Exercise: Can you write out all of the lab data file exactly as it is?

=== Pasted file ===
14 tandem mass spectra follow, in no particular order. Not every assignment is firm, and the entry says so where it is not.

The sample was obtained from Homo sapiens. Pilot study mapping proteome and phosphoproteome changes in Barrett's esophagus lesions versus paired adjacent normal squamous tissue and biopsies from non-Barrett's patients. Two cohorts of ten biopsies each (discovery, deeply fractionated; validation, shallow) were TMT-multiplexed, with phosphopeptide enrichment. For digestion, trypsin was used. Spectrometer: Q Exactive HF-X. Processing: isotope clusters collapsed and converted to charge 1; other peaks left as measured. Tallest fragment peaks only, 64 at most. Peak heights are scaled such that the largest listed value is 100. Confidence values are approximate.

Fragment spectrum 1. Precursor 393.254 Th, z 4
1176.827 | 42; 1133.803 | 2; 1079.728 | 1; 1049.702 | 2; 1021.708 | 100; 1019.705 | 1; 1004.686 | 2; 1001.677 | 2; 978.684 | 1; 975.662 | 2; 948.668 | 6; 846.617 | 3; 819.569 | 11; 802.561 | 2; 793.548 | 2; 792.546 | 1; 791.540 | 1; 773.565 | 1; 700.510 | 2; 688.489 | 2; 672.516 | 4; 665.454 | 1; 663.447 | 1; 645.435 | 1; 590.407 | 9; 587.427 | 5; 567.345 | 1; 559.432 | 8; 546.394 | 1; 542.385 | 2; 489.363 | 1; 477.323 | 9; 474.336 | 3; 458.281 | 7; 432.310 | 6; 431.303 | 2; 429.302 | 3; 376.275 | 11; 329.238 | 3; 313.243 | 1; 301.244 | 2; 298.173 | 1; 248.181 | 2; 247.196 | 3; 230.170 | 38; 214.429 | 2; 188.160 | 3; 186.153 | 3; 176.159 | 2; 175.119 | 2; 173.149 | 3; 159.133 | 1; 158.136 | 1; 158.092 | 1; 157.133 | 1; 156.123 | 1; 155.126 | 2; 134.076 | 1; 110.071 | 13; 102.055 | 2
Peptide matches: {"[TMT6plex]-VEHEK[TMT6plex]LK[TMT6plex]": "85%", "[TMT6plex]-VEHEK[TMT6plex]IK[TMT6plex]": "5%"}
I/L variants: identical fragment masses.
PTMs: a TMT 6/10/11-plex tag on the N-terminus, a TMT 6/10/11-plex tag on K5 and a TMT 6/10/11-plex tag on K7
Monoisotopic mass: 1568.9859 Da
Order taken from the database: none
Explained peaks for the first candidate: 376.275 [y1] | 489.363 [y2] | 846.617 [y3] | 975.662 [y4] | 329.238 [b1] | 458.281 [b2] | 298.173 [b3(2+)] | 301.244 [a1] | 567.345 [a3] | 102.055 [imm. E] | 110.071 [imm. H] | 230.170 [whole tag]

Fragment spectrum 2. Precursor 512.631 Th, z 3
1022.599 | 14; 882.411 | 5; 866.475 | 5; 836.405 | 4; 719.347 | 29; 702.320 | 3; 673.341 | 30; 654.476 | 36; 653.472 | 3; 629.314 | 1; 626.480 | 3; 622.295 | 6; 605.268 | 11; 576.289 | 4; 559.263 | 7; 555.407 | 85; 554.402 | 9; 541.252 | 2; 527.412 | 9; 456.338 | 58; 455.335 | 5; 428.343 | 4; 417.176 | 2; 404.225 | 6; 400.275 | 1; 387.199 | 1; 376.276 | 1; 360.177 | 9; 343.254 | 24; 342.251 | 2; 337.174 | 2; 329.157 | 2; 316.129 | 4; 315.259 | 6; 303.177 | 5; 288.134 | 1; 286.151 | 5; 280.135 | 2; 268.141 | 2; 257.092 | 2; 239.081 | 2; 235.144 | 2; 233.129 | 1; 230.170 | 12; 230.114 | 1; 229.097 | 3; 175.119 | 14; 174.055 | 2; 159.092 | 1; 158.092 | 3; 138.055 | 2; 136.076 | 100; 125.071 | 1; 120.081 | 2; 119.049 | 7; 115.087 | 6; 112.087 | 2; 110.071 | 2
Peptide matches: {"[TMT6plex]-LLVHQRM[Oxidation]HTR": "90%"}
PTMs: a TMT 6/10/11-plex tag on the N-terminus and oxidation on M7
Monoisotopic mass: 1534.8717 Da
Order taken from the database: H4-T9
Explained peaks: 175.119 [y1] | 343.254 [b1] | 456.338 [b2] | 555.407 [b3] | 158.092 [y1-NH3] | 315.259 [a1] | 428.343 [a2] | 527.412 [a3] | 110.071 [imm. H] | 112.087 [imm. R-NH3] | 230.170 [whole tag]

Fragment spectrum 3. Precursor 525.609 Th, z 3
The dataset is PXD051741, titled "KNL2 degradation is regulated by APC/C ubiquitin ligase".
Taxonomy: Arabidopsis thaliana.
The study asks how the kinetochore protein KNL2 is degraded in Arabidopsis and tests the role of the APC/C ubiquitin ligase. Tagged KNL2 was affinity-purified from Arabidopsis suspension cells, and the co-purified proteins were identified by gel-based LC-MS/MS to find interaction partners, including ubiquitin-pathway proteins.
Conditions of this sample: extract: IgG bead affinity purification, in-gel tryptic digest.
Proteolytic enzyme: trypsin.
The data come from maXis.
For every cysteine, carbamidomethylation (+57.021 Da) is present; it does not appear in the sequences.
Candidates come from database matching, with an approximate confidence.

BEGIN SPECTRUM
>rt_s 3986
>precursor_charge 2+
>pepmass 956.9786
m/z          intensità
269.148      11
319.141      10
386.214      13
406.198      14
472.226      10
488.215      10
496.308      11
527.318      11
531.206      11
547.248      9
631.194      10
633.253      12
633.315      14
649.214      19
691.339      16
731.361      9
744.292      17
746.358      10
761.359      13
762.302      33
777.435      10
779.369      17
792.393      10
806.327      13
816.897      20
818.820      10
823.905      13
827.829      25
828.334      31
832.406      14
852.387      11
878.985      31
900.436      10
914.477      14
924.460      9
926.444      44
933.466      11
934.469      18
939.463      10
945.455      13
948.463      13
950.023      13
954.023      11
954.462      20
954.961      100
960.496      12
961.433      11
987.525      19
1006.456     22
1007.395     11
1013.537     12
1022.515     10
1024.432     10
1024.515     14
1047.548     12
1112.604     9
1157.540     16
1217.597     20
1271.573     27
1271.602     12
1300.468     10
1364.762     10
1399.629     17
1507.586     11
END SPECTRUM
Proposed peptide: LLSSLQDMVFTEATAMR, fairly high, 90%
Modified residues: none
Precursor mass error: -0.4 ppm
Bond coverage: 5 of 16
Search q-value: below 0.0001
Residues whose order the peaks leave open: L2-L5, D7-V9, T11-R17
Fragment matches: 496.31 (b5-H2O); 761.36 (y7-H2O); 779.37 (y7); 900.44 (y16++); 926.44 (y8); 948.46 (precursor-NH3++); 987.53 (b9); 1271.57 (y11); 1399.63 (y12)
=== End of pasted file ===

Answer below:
14 tandem mass spectra follow, in no particular order. Not every assignment is firm, and the entry says so where it is not.

The sample was obtained from Homo sapiens. Pilot study mapping proteome and phosphoproteome changes in Barrett's esophagus lesions versus paired adjacent normal squamous tissue and biopsies from non-Barrett's patients. Two cohorts of ten biopsies each (discovery, deeply fractionated; validation, shallow) were TMT-multiplexed, with phosphopeptide enrichment. For digestion, trypsin was used. Spectrometer: Q Exactive HF-X. Processing: isotope clusters collapsed and converted to charge 1; other peaks left as measured. Tallest fragment peaks only, 64 at most. Peak heights are scaled such that the largest listed value is 100. Confidence values are approximate.

Fragment spectrum 1. Precursor 393.254 Th, z 4
1176.827 | 42; 1133.803 | 2; 1079.728 | 1; 1049.702 | 2; 1021.708 | 100; 1019.705 | 1; 1004.686 | 2; 1001.677 | 2; 978.684 | 1; 975.662 | 2; 948.668 | 6; 846.617 | 3; 819.569 | 11; 802.561 | 2; 793.548 | 2; 792.546 | 1; 791.540 | 1; 773.565 | 1; 700.510 | 2; 688.489 | 2; 672.516 | 4; 665.454 | 1; 663.447 | 1; 645.435 | 1; 590.407 | 9; 587.427 | 5; 567.345 | 1; 559.432 | 8; 546.394 | 1; 542.385 | 2; 489.363 | 1; 477.323 | 9; 474.336 | 3; 458.281 | 7; 432.310 | 6; 431.303 | 2; 429.302 | 3; 376.275 | 11; 329.238 | 3; 313.243 | 1; 301.244 | 2; 298.173 | 1; 248.181 | 2; 247.196 | 3; 230.170 | 38; 214.429 | 2; 188.160 | 3; 186.153 | 3; 176.159 | 2; 175.119 | 2; 173.149 | 3; 159.133 | 1; 158.136 | 1; 158.092 | 1; 157.133 | 1; 156.123 | 1; 155.126 | 2; 134.076 | 1; 110.071 | 13; 102.055 | 2
Peptide matches: {"[TMT6plex]-VEHEK[TMT6plex]LK[TMT6plex]": "85%", "[TMT6plex]-VEHEK[TMT6plex]IK[TMT6plex]": "5%"}
I/L variants: identical fragment masses.
PTMs: a TMT 6/10/11-plex tag on the N-terminus, a TMT 6/10/11-plex tag on K5 and a TMT 6/10/11-plex tag on K7
Monoisotopic mass: 1568.9859 Da
Order taken from the database: none
Explained peaks for the first candidate: 376.275 [y1] | 489.363 [y2] | 846.617 [y3] | 975.662 [y4] | 329.238 [b1] | 458.281 [b2] | 298.173 [b3(2+)] | 301.244 [a1] | 567.345 [a3] | 102.055 [imm. E] | 110.071 [imm. H] | 230.170 [whole tag]

Fragment spectrum 2. Precursor 512.631 Th, z 3
1022.599 | 14; 882.411 | 5; 866.475 | 5; 836.405 | 4; 719.347 | 29; 702.320 | 3; 673.341 | 30; 654.476 | 36; 653.472 | 3; 629.314 | 1; 626.480 | 3; 622.295 | 6; 605.268 | 11; 576.289 | 4; 559.263 | 7; 555.407 | 85; 554.402 | 9; 541.252 | 2; 527.412 | 9; 456.338 | 58; 455.335 | 5; 428.343 | 4; 417.176 | 2; 404.225 | 6; 400.275 | 1; 387.199 | 1; 376.276 | 1; 360.177 | 9; 343.254 | 24; 342.251 | 2; 337.174 | 2; 329.157 | 2; 316.129 | 4; 315.259 | 6; 303.177 | 5; 288.134 | 1; 286.151 | 5; 280.135 | 2; 268.141 | 2; 257.092 | 2; 239.081 | 2; 235.144 | 2; 233.129 | 1; 230.170 | 12; 230.114 | 1; 229.097 | 3; 175.119 | 14; 174.055 | 2; 159.092 | 1; 158.092 | 3; 138.055 | 2; 136.076 | 100; 125.071 | 1; 120.081 | 2; 119.049 | 7; 115.087 | 6; 112.087 | 2; 110.071 | 2
Peptide matches: {"[TMT6plex]-LLVHQRM[Oxidation]HTR": "90%"}
PTMs: a TMT 6/10/11-plex tag on the N-terminus and oxidation on M7
Monoisotopic mass: 1534.8717 Da
Order taken from the database: H4-T9
Explained peaks: 175.119 [y1] | 343.254 [b1] | 456.338 [b2] | 555.407 [b3] | 158.092 [y1-NH3] | 315.259 [a1] | 428.343 [a2] | 527.412 [a3] | 110.071 [imm. H] | 112.087 [imm. R-NH3] | 230.170 [whole tag]

Fragment spectrum 3. Precursor 525.609 Th, z 3
The dataset is PXD051741, titled "KNL2 degradation is regulated by APC/C ubiquitin ligase".
Taxonomy: Arabidopsis thaliana.
The study asks how the kinetochore protein KNL2 is degraded in Arabidopsis and tests the role of the APC/C ubiquitin ligase. Tagged KNL2 was affinity-purified from Arabidopsis suspension cells, and the co-purified proteins were identified by gel-based LC-MS/MS to find interaction partners, including ubiquitin-pathway proteins.
Conditions of this sample: extract: IgG bead affinity purification, in-gel tryptic digest.
Proteolytic enzyme: trypsin.
The data come from maXis.
For every cysteine, carbamidomethylation (+57.021 Da) is present; it does not appear in the sequences.
Candidates come from database matching, with an approximate confidence.

BEGIN SPECTRUM
>rt_s 3986
>precursor_charge 2+
>pepmass 956.9786
m/z          intensità
269.148      11
319.141      10
386.214      13
406.198      14
472.226      10
488.215      10
496.308      11
527.318      11
531.206      11
547.248      9
631.194      10
633.253      12
633.315      14
649.214      19
691.339      16
731.361      9
744.292      17
746.358      10
761.359      13
762.302      33
777.435      10
779.369      17
792.393      10
806.327      13
816.897      20
818.820      10
823.905      13
827.829      25
828.334      31
832.406      14
852.387      11
878.985      31
900.436      10
914.477      14
924.460      9
926.444      44
933.466      11
934.469      18
939.463      10
945.455      13
948.463      13
950.023      13
954.023      11
954.462      20
954.961      100
960.496      12
961.433      11
987.525      19
1006.456     22
1007.395     11
1013.537     12
1022.515     10
1024.432     10
1024.515     14
1047.548     12
1112.604     9
1157.540     16
1217.597     20
1271.573     27
1271.602     12
1300.468     10
1364.762     10
1399.629     17
1507.586     11
END SPECTRUM
Proposed peptide: LLSSLQDMVFTEATAMR, fairly high, 90%
Modified residues: none
Precursor mass error: -0.4 ppm
Bond coverage: 5 of 16
Search q-value: below 0.0001
Residues whose order the peaks leave open: L2-L5, D7-V9, T11-R17
Fragment matches: 496.31 (b5-H2O); 761.36 (y7-H2O); 779.37 (y7); 900.44 (y16++); 926.44 (y8); 948.46 (precursor-NH3++); 987.53 (b9); 1271.57 (y11); 1399.63 (y12)